This paper presented three statistical methods of pooling continuous rate measures in which the denominator reflects varying duration of observation. All methods were fairly easy to implement using standard statistical software. Results were statistically consistent regardless of the method employed and suggested a significant treatment effect on average. All methods allowed for explicit adjustment for individual studies. Failure to take stratification by study into account, as illustrated in the Poisson models without study indicators, resulted in a different estimate for one outcome, ER visits, but not the other, school absences.

IRD methods gave clinically interpretable results on an absolute scale. These results suggest that treatment results in an average reduction of 0.15 school absences per person-month or roughly 2 days per person-year. These results also suggest that treatment results in an average of 0.04 fewer ER visits per person-month or roughly 1 fewer visit per person every 2 years. IRR methods gave clinically interpretable results on a relative scale. These results suggest that treatment results in a 14% reduction in school absences and a 34% reduction in ER visits.

The SMD results were not immediately clinically interpretable. On a standard deviation scale, these results suggest that treatment results in a modest reduction in school absences and ER visits. Conversion back to the original scale would allow for more clinically interpretable results but would require making an assumption about the size of the standard deviation and the event rate in the control group across studies. For standard deviations, it is not clear whether one should use a study-specific estimate of the standard deviation or an estimate pooled across studies. Additionally, the data can be skewed, in which case mean events might not appropriately represent the central tendency of the data.

Heterogeneity was statistically present for both outcomes, suggesting variability in treatment effects across studies when incidence rate-based methods were used, and for ED visits but not school absences when SMD was used. It should be kept in mind that, although all of these analyses are attempting to address the same underlying substantive question (i.e., whether asthma education "works"), the SMD analyses address this question on a fundamentally different scale by converting measurements into standard deviation units. This difference in scale could well account for the different results of the heterogeneity tests.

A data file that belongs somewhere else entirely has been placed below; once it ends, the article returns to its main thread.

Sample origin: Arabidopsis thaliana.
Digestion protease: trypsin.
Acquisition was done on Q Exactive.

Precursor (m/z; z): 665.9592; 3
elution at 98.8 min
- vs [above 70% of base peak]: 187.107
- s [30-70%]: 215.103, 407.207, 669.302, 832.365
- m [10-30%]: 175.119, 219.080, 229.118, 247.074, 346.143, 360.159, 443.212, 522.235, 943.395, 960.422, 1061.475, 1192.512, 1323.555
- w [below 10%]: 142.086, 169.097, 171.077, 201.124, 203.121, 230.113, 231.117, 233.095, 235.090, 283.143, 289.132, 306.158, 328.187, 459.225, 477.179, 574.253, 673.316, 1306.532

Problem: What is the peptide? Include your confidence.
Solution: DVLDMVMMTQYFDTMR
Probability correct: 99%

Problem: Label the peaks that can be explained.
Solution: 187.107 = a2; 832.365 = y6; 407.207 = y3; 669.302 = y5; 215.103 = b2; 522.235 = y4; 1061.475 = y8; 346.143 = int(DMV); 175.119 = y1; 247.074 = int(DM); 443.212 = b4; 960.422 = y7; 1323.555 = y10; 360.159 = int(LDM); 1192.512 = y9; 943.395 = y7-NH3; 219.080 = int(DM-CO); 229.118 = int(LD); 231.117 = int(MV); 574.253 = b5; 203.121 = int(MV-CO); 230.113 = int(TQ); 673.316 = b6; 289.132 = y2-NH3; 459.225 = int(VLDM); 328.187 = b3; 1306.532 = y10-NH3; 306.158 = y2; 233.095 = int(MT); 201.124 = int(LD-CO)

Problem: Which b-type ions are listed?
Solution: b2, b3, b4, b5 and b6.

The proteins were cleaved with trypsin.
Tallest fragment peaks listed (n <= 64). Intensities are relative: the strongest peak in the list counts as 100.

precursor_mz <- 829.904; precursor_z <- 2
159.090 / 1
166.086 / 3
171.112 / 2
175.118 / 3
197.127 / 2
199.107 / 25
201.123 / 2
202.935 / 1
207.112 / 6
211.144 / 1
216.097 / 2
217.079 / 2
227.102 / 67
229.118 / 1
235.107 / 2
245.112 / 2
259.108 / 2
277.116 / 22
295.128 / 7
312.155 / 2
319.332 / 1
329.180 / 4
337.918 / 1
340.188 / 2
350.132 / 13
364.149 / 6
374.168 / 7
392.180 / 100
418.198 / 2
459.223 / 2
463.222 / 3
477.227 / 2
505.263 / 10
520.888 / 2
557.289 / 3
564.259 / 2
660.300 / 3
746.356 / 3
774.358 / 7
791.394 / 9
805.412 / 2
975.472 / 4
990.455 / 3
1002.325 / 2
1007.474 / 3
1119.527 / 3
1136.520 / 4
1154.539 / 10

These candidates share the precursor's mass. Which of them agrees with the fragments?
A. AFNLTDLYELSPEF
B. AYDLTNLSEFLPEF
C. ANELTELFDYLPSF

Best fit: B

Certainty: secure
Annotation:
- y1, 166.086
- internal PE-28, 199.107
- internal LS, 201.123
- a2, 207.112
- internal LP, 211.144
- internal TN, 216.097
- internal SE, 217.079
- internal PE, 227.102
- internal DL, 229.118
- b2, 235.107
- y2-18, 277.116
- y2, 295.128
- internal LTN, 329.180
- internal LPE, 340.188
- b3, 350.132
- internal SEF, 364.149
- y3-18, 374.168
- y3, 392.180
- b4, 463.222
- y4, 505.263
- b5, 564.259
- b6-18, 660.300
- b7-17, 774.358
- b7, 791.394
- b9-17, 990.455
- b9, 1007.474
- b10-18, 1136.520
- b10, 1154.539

Another alternative that we tried but abandoned because of its non-standard nature was simply to convert the time units from the various studies into a common scale and pool the data using WMD. We found (data not shown) slight but noticeable differences depending on whether we multiplied up for the shorter studies or down for the longer studies to achieve the common scale. For example, studies with 6-month follow-up and 12-month follow-up could be put on a common scale, by either multiplying the 6-month study means and standard deviations by 2 or dividing the 12-month study means and standard deviations by 2. These different approaches changed the per-study weights and produced slight differences in summary measures. We believe that the fundamental problem with this approach is that it rests on the assumption that the event rates stay constant over the entire time period of observations. This is also true for the rate models we did use, but unlike those models, multiplying up essentially imputes data beyond the actual period of observation. This has implications not only for the mean number of events, but possibly also for the variance estimates. For these reasons, we chose not to consider this approach any further.

There are limitations to these findings. First, we explored differences in the three approaches using only data from a single systematic review. However, the outcomes we chose had a sufficient number of contributing studies to assess for small differences among the approaches. Second, in the calculation of event rates using the incidence rate-based methods, we assumed complete follow-up of participants in each study. However, this method is robust to incomplete follow-up if the number of events and the amount of time contributed by each participant are known or it can be assumed that individuals lost to follow-up contribute no events or follow-up time and loss to follow-up is not differential between the treatment groups.